WHAT price health?
That question is ultimately at the heart of the debate about a tax on sugary drinks.
Proponents of the impost argue that a tax on products such as Coca-Cola and Fanta would discourage consumers from over-indulging in soft drink.
They say the long term impact of fizzy beverages is greater health woes with higher levels of obesity and type 2 diabetes.
Objectors to a sugar tax, including Border federal MPs Sussan Ley and Cathy McGowan, cite a range of arguments.
They include poor people being hurt by it, the sugar industry suffering and the burdensome nature of a further tax on a product already subject to the GST.
Soft drinks can be compared to cigarettes in some ways.
Both are legal, but they are both deleterious to your health if used to excess.
Governments of all persuasions have over decades tackled smoking with a variety of measures.
They have ranged from banning cigarette advertising through to proscribing smoke-free public spaces, be they the interior of a plane or the perimeter of a hospital.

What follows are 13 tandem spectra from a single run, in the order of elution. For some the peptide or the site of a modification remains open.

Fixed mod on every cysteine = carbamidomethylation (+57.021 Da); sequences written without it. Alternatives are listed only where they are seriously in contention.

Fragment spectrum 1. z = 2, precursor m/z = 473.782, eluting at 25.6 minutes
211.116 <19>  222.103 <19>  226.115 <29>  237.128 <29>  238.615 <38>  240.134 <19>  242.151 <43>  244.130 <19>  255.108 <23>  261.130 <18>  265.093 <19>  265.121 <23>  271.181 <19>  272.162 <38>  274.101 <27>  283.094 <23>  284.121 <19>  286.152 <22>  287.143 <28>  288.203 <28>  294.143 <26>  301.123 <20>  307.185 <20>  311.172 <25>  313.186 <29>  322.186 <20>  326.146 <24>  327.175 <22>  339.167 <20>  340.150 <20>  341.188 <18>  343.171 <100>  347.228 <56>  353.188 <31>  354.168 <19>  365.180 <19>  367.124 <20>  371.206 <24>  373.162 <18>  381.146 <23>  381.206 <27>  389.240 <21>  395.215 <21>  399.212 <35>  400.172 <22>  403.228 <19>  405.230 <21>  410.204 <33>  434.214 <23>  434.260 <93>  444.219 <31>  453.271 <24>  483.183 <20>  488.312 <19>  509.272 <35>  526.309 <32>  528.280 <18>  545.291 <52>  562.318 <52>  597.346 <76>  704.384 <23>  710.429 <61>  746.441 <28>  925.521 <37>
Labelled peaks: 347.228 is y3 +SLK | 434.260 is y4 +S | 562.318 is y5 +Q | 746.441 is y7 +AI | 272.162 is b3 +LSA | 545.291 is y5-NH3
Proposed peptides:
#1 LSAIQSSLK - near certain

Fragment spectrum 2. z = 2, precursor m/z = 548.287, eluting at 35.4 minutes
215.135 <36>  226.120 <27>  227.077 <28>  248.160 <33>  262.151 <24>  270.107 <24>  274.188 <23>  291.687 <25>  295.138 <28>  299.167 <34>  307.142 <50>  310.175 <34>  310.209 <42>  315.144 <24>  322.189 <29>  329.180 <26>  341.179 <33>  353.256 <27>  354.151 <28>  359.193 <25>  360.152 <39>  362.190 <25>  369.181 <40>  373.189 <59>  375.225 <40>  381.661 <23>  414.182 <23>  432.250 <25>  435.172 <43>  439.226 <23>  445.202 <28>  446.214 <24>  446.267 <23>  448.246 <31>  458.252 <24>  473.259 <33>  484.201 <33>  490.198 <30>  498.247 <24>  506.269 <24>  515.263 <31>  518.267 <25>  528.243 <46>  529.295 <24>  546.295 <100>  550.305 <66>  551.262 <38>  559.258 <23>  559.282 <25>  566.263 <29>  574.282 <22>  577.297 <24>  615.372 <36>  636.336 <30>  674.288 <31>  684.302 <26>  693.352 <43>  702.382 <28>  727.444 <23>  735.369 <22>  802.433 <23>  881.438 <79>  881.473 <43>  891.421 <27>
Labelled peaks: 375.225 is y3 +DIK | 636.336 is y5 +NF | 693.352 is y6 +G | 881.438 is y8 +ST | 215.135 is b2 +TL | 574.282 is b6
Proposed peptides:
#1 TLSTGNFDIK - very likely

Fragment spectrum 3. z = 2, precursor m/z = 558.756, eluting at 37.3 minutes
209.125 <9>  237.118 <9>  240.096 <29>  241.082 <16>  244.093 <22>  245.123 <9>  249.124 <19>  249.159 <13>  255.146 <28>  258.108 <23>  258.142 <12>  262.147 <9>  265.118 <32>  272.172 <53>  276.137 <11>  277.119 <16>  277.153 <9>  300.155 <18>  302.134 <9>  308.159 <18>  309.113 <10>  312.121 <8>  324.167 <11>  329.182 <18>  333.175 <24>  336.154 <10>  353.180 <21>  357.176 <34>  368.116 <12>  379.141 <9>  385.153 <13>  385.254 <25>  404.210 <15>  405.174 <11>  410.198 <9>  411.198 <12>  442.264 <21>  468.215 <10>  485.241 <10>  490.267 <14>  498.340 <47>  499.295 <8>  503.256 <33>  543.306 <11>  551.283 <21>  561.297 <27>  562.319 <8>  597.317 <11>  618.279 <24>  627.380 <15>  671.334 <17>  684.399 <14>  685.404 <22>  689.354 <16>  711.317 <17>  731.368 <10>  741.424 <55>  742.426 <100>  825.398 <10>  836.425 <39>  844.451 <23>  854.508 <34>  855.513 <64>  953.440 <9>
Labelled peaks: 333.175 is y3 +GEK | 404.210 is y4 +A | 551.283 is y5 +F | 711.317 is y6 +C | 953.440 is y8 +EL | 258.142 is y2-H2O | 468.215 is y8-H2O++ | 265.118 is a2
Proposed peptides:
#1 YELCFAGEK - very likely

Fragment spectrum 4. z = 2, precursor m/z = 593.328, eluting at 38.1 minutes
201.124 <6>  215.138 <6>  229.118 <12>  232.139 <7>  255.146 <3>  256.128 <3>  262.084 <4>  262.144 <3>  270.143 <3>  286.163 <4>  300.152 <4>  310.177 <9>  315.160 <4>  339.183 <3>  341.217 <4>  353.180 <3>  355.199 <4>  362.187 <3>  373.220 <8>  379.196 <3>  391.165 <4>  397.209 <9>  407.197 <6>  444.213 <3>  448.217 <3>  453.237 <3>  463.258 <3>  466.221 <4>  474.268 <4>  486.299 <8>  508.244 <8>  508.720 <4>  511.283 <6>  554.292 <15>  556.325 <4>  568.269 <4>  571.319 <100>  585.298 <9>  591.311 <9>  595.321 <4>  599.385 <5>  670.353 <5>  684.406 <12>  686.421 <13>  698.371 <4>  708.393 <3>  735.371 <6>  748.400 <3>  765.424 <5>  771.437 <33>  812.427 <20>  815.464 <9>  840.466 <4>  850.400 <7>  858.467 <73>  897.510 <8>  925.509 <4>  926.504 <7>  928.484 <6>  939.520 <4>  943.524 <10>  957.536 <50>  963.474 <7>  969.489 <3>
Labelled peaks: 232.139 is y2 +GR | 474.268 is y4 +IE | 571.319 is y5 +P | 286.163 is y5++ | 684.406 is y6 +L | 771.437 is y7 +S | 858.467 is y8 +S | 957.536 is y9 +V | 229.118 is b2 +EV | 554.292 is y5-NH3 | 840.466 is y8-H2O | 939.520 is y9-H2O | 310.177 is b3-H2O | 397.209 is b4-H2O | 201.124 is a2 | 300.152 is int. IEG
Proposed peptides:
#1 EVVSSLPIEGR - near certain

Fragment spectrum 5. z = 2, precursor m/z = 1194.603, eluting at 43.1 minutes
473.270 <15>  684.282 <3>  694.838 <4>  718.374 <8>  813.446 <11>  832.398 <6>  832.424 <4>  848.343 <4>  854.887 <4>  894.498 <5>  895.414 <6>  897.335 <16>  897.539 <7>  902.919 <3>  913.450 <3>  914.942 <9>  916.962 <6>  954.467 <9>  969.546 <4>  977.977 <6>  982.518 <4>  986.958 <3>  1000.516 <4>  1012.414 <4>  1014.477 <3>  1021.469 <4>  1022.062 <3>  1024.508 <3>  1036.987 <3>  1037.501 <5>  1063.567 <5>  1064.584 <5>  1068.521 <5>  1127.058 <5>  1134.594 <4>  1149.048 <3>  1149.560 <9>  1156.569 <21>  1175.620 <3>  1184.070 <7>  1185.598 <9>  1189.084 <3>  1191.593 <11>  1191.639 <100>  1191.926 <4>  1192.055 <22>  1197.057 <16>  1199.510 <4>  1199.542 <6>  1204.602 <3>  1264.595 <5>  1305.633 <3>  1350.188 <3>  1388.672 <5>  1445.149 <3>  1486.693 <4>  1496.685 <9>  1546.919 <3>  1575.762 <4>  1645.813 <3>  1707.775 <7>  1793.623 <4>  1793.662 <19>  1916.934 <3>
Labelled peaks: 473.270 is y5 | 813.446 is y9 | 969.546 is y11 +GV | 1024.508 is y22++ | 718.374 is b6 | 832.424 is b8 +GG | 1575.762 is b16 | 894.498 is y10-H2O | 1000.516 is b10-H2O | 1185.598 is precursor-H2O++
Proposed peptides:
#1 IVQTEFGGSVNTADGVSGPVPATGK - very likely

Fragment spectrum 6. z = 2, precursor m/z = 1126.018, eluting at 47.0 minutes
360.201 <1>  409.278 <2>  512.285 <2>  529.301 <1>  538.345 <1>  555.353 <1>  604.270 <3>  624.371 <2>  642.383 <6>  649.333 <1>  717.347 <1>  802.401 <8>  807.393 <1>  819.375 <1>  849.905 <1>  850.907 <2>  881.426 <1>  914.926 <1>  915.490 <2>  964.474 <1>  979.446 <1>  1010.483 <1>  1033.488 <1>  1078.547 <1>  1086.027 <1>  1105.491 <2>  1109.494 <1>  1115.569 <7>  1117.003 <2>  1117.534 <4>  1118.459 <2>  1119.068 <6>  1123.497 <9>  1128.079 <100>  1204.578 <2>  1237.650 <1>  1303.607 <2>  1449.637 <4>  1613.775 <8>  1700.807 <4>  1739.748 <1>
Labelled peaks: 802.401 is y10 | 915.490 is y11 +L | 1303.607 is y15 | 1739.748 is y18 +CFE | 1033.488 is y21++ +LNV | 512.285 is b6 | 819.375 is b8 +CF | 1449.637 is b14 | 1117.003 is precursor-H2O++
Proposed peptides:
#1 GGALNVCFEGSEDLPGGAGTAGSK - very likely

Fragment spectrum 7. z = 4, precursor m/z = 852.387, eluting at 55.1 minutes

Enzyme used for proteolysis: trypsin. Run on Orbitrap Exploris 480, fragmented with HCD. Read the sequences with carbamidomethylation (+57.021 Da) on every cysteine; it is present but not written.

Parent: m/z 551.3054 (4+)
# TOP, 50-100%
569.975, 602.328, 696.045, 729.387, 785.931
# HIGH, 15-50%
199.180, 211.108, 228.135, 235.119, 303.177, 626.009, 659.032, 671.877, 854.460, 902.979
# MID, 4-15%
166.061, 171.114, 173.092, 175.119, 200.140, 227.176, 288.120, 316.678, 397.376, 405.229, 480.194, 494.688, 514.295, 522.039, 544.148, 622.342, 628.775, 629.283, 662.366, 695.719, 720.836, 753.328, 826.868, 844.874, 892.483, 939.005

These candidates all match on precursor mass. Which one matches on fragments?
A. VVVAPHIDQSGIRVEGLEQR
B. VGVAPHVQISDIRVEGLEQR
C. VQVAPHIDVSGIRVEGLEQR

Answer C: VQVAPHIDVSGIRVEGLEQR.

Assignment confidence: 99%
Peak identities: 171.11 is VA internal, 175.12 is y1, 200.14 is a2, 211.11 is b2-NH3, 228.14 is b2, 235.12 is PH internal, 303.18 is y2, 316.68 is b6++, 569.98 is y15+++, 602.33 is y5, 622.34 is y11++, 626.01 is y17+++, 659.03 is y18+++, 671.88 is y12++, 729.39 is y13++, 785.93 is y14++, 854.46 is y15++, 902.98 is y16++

Forty years ago, when ashtrays dotted offices and billboards glamourised smoking, it would be far-fetched to think we would have plain-packaged cigarettes and laws against smoking in playgrounds.
But will we look back in another 40 years and think it was amazing how indifferent society was to the effects of sugar?
How great does the burden on our health system have to become before action?
Plenty in the community would say it’s a consumers’ right to buy what they want and eat and drink whatever they choose.
The corollary to that argument is that if a tax was applied to sugary drinks it would not be compulsory to pay it.
Neither cola, lemon squash or energy drinks are staples.
Australia enjoys some of the finest tap water in the world and milk’s benefits for bone health are well known.
Soft drink manufacturers themselves realise that sugar is not a good look for them.
Since Diet Coke was introduced into Australia in 1983, carbonated beverage makers have been ever keener to stress their ‘healthy lifestyle’ appeal.
But with the proportion of Australians who are obese increasing across all ages, from 18.7 per cent in 1995 to 27.5 per cent in 2011-12 a circuit-breaker is needed.